From the Senate in the 1970s to the presidential campaign trail in 2020, Joe Biden has a long record of going where political pressures push him—and right now they’re pushing him aggressively leftward
Columnists Remarkable Providences
If President Clinton reluctantly went bowling, picked up a ball, and then watched as a small earthquake made all the pins in every lane fall over, he would claim credit for rolling a dozen strikes.
If Bill Clinton, excited by the success of the U.S. women's soccer team, donned shorts to play in an exhibition game and mistakenly kicked the ball into his own goal, he would instantly trade jerseys and claim that he had purposely scored the winning goal for his new team.
That's what it was like last Tuesday as the president trumpeted statistics showing that many of the welfare recipients of 1996 moved into the workplace during 1997 and 1998, just as welfare reformers predicted.
The president was not one of the reformers. He fought Republican-initiated measures all the way until August 1996, when his pollsters told him that one more veto of a welfare reform bill could allow Bob Dole to cut into the Clinton lead. He finally signed it and now claims to be its No. 1 fan.
That's worth pointing out but not crying about: As the saying goes, hypocrisy is the tribute that vice pays to virtue. It's great that all 50 states are in compliance with the welfare reform law. It's great that welfare rolls have been cut in half since reaching their all-time high in 1994. It's an improvement that there are now about 7 million Americans on welfare, the least since Lyndon B. Johnson was president.
But the new figures also show dramatic declines beginning to slow in some states. After large drops, welfare caseloads remained relatively stable last year in Kansas, Louisiana, Minnesota, New Hampshire, North Dakota, Oklahoma, and West Virginia-and they increased in New Mexico and Indiana.
Now it's time to begin the real battle: to help those who have gained jobs to stick with them, and to help the harder-to-place welfarists find work throughout the week, so they can enjoy a real Sabbath. Church projects can help enormously in the process of changing worldviews and attitudes through God's grace.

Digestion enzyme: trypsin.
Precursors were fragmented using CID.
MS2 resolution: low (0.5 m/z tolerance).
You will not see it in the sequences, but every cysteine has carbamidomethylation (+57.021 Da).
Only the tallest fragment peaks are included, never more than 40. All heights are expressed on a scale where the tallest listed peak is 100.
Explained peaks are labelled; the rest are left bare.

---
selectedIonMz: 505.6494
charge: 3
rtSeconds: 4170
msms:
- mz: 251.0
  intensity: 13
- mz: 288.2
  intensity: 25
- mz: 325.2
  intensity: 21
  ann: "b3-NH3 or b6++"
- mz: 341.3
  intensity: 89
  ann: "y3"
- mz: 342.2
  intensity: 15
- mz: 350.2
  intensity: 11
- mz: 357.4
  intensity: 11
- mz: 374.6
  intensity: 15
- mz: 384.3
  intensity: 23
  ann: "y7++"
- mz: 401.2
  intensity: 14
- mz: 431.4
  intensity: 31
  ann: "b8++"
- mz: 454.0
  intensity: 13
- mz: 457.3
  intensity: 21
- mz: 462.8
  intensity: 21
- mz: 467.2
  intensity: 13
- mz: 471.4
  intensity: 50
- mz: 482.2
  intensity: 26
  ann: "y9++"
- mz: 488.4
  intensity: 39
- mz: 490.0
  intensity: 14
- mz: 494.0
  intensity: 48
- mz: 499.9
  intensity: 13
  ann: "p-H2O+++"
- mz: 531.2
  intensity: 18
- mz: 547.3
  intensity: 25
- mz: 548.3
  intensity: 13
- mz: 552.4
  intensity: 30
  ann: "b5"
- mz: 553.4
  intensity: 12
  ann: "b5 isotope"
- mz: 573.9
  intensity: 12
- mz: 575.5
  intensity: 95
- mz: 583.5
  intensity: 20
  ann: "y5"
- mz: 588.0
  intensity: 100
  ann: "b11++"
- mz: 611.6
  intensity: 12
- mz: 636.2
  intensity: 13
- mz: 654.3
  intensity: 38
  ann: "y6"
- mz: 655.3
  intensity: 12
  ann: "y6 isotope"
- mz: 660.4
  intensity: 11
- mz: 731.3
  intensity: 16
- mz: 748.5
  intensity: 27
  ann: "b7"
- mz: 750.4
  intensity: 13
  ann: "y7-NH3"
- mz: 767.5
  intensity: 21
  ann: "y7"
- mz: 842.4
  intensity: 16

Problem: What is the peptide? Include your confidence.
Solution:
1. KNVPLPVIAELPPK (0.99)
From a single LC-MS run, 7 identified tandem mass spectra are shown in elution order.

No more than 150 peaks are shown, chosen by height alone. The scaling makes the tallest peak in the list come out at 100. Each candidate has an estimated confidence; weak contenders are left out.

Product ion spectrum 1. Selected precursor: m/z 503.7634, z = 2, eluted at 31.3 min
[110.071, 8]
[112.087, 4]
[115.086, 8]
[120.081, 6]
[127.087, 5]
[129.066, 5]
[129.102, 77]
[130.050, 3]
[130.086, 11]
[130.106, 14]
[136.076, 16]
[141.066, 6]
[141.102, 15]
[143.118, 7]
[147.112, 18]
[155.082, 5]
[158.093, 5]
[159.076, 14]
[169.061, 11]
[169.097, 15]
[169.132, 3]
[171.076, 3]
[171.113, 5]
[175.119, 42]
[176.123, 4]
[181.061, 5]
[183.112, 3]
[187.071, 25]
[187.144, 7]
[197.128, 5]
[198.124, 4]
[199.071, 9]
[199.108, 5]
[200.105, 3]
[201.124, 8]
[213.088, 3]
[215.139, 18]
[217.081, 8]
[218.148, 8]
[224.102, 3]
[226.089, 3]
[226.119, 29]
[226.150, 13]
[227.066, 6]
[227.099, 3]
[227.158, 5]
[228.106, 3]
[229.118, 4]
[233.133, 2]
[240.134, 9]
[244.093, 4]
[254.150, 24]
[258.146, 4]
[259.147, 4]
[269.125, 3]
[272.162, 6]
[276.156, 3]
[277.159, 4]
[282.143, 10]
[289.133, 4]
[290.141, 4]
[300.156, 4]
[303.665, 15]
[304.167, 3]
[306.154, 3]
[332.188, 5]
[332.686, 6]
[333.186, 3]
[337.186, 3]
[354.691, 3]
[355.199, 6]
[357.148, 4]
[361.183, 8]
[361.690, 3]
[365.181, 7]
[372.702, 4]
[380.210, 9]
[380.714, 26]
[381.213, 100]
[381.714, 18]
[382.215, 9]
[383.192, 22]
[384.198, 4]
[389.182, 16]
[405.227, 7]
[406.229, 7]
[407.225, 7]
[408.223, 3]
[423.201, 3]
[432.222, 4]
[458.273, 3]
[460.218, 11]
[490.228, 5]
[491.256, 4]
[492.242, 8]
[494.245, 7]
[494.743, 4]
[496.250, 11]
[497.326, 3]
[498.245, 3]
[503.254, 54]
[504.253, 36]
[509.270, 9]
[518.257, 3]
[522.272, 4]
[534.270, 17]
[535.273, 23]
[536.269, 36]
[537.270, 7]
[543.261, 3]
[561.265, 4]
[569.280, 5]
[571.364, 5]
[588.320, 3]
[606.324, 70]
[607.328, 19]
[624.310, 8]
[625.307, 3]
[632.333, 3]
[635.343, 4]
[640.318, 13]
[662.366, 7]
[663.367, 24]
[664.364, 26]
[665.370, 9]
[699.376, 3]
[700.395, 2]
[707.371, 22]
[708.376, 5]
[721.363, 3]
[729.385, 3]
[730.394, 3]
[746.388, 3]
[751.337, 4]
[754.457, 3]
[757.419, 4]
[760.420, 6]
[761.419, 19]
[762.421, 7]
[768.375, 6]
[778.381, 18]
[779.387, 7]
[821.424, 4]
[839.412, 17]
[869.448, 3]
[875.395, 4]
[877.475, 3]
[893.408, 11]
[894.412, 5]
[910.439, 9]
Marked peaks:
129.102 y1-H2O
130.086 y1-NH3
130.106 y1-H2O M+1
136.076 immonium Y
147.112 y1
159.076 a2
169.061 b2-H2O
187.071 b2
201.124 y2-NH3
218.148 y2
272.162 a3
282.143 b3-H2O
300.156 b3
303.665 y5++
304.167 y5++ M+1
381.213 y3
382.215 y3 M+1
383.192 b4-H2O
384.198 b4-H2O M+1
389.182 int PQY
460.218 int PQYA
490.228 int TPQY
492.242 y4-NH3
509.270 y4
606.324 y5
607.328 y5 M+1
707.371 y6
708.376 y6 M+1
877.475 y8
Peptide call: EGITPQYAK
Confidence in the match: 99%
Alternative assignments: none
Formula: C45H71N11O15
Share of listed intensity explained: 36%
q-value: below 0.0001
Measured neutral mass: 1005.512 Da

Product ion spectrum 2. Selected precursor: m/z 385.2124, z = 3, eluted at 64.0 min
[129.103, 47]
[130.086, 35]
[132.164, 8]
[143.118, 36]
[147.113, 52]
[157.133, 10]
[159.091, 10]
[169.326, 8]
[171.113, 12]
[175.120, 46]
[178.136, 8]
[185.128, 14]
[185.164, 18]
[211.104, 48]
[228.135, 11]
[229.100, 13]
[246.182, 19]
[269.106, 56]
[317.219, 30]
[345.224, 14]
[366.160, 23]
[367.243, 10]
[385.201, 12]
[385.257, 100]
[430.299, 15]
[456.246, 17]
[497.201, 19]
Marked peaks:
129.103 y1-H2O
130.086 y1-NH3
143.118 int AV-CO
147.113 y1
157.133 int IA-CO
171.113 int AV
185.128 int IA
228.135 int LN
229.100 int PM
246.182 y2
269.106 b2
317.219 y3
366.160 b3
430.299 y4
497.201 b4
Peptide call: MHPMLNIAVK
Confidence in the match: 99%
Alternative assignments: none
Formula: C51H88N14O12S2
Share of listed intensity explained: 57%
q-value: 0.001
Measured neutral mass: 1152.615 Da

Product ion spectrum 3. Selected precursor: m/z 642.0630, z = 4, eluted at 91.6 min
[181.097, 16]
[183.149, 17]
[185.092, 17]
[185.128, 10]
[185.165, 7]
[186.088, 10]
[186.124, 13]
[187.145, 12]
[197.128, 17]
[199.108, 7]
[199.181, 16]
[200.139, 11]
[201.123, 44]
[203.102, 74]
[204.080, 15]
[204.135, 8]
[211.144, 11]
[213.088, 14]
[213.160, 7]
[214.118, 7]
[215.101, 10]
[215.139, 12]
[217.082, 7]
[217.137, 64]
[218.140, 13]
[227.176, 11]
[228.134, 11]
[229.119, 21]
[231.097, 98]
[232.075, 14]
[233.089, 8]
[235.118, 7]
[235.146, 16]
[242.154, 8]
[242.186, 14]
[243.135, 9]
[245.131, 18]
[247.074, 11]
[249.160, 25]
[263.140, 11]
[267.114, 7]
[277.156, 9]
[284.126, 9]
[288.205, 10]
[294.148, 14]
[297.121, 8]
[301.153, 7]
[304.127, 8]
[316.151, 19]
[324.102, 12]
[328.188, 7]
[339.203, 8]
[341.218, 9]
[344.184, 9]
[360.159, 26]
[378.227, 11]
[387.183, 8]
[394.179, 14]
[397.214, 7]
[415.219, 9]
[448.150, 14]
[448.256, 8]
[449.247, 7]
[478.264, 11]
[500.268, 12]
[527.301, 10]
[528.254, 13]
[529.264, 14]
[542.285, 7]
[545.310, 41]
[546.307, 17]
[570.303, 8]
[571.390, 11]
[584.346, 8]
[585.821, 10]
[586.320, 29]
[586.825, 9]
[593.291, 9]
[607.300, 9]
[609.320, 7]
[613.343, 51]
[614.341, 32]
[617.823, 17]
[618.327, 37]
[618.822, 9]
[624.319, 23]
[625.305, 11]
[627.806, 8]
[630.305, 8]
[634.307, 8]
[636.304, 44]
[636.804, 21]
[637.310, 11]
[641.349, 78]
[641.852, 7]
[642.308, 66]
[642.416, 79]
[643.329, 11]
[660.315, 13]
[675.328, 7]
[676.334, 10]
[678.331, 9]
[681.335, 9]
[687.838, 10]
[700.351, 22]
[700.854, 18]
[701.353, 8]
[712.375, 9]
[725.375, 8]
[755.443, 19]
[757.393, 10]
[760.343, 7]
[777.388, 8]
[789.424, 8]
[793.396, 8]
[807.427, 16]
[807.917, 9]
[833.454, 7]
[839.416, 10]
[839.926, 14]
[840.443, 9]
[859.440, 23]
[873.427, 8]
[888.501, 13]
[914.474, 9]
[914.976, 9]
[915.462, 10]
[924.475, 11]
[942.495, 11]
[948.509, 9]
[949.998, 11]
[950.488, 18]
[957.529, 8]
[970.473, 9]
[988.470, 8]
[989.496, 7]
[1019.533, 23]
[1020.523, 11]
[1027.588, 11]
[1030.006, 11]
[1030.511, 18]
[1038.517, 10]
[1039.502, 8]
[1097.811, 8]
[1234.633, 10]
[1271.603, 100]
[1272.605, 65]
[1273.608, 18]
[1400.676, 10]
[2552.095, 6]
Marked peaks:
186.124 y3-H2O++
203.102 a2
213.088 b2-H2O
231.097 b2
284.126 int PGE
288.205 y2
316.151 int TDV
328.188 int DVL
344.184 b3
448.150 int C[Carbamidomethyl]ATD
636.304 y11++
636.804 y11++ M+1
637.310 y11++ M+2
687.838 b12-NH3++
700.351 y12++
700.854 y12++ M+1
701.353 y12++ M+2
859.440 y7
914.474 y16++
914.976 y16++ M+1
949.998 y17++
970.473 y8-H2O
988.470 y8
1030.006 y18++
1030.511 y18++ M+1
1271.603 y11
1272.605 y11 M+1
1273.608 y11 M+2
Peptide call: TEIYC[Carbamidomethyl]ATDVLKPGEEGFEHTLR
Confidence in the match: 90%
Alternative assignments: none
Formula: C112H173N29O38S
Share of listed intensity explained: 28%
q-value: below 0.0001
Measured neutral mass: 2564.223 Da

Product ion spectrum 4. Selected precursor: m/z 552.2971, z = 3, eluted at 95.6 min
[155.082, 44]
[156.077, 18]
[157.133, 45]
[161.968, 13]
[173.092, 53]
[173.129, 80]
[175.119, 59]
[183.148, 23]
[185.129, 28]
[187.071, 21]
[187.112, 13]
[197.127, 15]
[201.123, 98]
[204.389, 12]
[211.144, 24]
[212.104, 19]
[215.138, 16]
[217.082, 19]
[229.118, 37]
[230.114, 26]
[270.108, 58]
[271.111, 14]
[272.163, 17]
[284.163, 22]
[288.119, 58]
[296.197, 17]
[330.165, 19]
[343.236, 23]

In Minneapolis, the largest city in one of those states that seem to be falling into welfare stagnation, I visited recently an outgrowth of Bethlehem Baptist Church that is structured to propel lasting changes in lives.
The church owns an old building that serves as the rent-free home of Masterworks, an offline assembly business (employees, for example, place washers on screws) run by church member Tim Gladder. The business gives many who have been on welfare some consistent work experience.
"The key problem," he noted, "is not starting a job but staying with it." Some people drop out because of family or transportation problems, but others "take a month off, then see that the rent is due tomorrow and think, 'I'd better get a job.' You can train people, but until they break this habit, training will be a waste. You have to break the cycle."
Masterworks tries to break the cycle by provide incentives to stay on the job at least a year. Wages start at the $5.15 minimum but go up by a quarter per hour each month during the first year. After a year, employees get paid vacation, the right to be paid on piecework-they can earn more that way-and profit-sharing.
Mr. Gladder passionately sums up: "It amounts to $8.15 per hour, or $10 if they're fast, and an additional $500 in profit-sharing. It's so important to achieve some consistency at work; if they get it, that discipline carries over into other areas, so they'll stick with a lease, and maybe they'll even stick with a marriage."
Mr. Gladder's most frustrating experience came when a stellar worker made it to 51 weeks, just short of paid vacation and piecework incentive pay, but then had a fight with a friend and stopped coming to work. But good experiences, such as that of the man who started on the assembly line and has risen to production manager, also come to mind.
Mr. Gladder's understanding of how to be compassionate has changed over the years: "I used to tell someone, 'If you get punched out by your boyfriend, take the day off.' Now I find myself saying, 'You've got to show up.' We have to break that cycle of short-term jobs." Successful workers often need a faith in God that goes past Sunday worship to a sense of glorifying Him through consistent labor all through the week.
Getting off welfare is easy. Staying off it requires perseverance. Churches need to help when crises emerge, while at the same time treating individuals not as pets but as responsible human beings made in God's image. As President Clinton's false speechifying wins applause, the Tim Gladders who provide tough love are the real heroes.